A recent case involving a Russian businessman and his chauffeured car has given some useful guidance as to what constitutes personal service under the Civil Procedure Rules (“CPR”).
When do you have to personally serve a document?
When you are issuing a claim, you need to make sure that the claim form is validly served on the prospective defendant in accordance with CPR. One of the approved ways of serving a claim form is “personal service”. Where the defendant is an individual, the claim form is served personally by “leaving it with that individual”.
What happened in Gorbachev v Guriev?
In this case, the claimant instructed a process server to serve the claim form on the defendant who was a Russian national. The process server approached the defendant as he was exiting the Mayfair Hotel on Berkeley Street in London and tried to hand him the claim form. The process server specifically informed the defendant that the documentation included “very important legal papers”.
The defendant refused to accept the documentation, and his associates stepped in to create distance between the defendant and the process server. The process server made numerous attempts to hand the claim form to the defendant, but he refused to accept it.
Eventually, the defendant got into his car and was driven away by a chauffeur. Before the defendant’s car drove off, the process server placed the documents on the ground next to the car. The key question from a legal perspective was whether this constituted valid service.
What did the Court have to consider?
The Court had to determine whether:-
- The defendant knew that the process server was trying to serve documents on him; and
- The process server had left the papers sufficiently near to the defendant so that it could be said the papers were “left” with him.
What did the parties say?
The claimant argued that there had been good personal service of the claim form. In contrast, the defendant claimed that his knowledge of English was poor and that he was unaware that he was being served with legal documents.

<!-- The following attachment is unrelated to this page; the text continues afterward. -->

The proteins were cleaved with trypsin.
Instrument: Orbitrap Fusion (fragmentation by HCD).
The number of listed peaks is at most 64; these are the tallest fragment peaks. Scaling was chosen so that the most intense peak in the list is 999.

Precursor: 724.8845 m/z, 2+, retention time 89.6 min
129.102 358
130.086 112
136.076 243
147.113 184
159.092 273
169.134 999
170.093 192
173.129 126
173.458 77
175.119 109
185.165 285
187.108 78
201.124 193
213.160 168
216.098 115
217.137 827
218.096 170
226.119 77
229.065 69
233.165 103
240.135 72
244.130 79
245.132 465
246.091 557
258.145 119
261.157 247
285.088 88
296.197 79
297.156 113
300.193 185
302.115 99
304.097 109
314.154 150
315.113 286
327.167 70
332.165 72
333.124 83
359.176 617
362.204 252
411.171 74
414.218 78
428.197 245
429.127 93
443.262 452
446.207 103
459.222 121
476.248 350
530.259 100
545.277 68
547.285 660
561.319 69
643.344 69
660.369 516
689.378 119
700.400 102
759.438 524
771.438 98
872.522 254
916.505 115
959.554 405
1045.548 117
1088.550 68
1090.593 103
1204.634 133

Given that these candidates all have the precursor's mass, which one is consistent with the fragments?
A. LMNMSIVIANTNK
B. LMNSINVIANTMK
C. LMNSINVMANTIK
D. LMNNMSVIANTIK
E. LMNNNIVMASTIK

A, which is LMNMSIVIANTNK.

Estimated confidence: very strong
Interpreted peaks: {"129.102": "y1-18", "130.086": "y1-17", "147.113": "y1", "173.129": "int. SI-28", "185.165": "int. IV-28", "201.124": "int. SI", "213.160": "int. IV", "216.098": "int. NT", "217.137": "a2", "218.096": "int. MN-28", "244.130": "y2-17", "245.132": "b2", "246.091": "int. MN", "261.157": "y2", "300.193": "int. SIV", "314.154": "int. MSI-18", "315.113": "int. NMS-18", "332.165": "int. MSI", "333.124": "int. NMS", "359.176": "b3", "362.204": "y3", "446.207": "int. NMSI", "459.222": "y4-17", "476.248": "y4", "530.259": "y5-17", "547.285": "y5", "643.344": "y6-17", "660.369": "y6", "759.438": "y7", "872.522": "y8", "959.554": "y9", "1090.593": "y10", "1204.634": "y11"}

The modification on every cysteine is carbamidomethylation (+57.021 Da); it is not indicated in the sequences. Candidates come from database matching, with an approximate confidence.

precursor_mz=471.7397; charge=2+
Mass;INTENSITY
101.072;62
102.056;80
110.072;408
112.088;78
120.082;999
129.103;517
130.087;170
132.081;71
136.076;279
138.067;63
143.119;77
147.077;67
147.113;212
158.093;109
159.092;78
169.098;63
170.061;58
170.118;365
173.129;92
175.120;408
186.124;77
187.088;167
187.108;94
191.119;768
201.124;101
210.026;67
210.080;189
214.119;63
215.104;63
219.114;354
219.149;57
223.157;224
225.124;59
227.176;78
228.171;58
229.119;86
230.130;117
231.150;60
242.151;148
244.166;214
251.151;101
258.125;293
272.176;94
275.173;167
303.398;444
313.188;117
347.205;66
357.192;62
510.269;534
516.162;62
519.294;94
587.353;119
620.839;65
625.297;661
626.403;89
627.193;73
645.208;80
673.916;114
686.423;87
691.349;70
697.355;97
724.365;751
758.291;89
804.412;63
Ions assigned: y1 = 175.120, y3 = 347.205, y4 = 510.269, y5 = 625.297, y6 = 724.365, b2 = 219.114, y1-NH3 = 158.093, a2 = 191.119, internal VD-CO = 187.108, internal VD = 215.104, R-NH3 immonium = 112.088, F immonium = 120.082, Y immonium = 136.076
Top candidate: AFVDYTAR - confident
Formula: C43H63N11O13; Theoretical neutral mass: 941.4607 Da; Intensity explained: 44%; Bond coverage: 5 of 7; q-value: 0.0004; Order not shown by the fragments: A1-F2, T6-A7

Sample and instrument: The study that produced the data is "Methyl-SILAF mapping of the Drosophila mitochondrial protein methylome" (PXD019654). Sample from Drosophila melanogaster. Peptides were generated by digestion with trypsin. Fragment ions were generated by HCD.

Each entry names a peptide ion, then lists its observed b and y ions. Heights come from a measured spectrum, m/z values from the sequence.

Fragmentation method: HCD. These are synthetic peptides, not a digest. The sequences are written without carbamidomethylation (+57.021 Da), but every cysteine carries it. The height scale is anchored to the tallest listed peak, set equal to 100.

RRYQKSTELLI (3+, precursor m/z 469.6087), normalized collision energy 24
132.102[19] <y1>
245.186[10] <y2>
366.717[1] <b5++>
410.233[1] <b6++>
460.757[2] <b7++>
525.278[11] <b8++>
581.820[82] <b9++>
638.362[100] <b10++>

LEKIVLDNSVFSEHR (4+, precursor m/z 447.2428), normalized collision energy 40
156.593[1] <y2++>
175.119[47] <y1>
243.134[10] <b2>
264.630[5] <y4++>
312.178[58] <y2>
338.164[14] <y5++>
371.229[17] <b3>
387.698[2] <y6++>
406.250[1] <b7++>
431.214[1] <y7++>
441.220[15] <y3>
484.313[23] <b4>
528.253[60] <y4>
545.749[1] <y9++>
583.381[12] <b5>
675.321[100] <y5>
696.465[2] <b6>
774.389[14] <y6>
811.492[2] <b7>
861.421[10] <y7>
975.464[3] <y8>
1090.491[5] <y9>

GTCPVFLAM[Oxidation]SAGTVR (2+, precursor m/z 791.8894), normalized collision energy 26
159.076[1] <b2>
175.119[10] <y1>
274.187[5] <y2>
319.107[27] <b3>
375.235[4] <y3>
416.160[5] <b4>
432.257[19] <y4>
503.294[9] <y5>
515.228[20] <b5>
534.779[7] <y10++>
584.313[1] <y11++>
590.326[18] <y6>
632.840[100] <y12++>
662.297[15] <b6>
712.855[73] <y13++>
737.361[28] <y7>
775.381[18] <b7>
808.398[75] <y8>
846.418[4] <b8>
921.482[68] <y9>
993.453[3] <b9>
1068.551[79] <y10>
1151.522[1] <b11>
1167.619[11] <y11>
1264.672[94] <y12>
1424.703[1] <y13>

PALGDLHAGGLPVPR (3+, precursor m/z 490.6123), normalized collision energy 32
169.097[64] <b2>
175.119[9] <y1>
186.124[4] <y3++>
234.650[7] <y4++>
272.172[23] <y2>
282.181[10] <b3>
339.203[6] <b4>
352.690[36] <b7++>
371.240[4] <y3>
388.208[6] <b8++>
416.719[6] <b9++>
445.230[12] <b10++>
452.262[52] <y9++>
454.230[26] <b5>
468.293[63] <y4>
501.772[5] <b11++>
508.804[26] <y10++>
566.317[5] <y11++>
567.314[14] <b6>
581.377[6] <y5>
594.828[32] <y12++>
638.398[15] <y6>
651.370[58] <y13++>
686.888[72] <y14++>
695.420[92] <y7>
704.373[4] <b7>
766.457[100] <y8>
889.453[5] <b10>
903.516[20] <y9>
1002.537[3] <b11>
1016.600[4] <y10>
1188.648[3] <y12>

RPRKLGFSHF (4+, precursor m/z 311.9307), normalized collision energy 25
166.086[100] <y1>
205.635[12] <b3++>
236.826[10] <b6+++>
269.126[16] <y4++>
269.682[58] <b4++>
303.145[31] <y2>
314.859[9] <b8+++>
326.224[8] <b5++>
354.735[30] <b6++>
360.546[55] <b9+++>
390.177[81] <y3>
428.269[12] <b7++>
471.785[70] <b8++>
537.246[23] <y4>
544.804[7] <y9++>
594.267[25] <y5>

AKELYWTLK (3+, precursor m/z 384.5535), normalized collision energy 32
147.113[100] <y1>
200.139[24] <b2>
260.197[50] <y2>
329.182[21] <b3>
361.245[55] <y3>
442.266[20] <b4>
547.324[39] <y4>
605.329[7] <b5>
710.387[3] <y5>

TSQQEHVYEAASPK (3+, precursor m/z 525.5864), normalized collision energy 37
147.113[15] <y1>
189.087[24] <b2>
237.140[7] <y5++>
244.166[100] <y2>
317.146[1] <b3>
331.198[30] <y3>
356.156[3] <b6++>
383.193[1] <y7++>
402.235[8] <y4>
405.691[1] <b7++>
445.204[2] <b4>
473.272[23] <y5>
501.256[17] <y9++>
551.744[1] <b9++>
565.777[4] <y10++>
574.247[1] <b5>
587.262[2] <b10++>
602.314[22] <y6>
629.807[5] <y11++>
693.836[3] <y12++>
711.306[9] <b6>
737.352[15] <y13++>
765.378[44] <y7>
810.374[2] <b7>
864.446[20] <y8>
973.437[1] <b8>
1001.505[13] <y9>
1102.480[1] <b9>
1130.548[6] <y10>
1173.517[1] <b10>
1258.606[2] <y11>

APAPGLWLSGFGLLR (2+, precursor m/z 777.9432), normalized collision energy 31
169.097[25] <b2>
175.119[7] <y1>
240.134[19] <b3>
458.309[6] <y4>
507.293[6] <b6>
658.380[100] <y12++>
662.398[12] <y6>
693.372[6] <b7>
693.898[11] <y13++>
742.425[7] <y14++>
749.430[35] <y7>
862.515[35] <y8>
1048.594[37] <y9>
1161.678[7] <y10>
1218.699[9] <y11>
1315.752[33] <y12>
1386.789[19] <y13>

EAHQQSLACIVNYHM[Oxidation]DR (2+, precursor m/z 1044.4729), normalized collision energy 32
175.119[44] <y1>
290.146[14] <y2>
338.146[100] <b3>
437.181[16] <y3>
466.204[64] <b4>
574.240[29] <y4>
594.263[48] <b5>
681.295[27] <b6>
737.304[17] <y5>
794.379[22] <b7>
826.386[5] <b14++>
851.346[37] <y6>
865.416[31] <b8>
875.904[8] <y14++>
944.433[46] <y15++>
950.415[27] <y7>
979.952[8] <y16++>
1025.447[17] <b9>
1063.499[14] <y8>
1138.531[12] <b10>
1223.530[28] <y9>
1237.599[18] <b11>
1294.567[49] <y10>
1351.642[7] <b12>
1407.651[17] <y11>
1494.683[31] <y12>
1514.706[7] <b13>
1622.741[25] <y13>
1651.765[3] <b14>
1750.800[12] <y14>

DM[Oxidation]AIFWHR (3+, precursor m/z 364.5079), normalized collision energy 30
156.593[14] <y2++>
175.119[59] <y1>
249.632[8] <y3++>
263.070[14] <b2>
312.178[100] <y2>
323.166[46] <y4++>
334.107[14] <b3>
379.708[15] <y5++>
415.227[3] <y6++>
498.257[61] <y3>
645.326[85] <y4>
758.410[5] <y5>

After reviewing the video footage and evidence provided by both parties, the Court held that the claim form had been validly served on the defendant. Whilst the Court acknowledged that the defendant’s English may be limited, the fact that the defendant’s associates tried to prevent the process server from getting close to the defendant indicated that there was some awareness as to the nature of the documents.
The Court found that the defendant had been deliberately obstructive and that the process server got as close to the defendant as he could have been reasonably expected to do so.
This case illustrates the complex nature of personal service. We would therefore always recommend that you take legal advice before issuing a claim to ensure that any attempts to serve documents are valid. We work closely with agents across the UK and have experience in instructing process servers to serve documents in difficult situations.
In circumstances where it is anticipated that the defendant might refuse service, we would normally:-
- Make enquiries of the process server and see whether than can record the service attempt (video and audio)
- Ask the process server to make it clear to the defendant exactly what document(s) are being served on them
- Clearly mark the documents so that they are identified as important legal documents.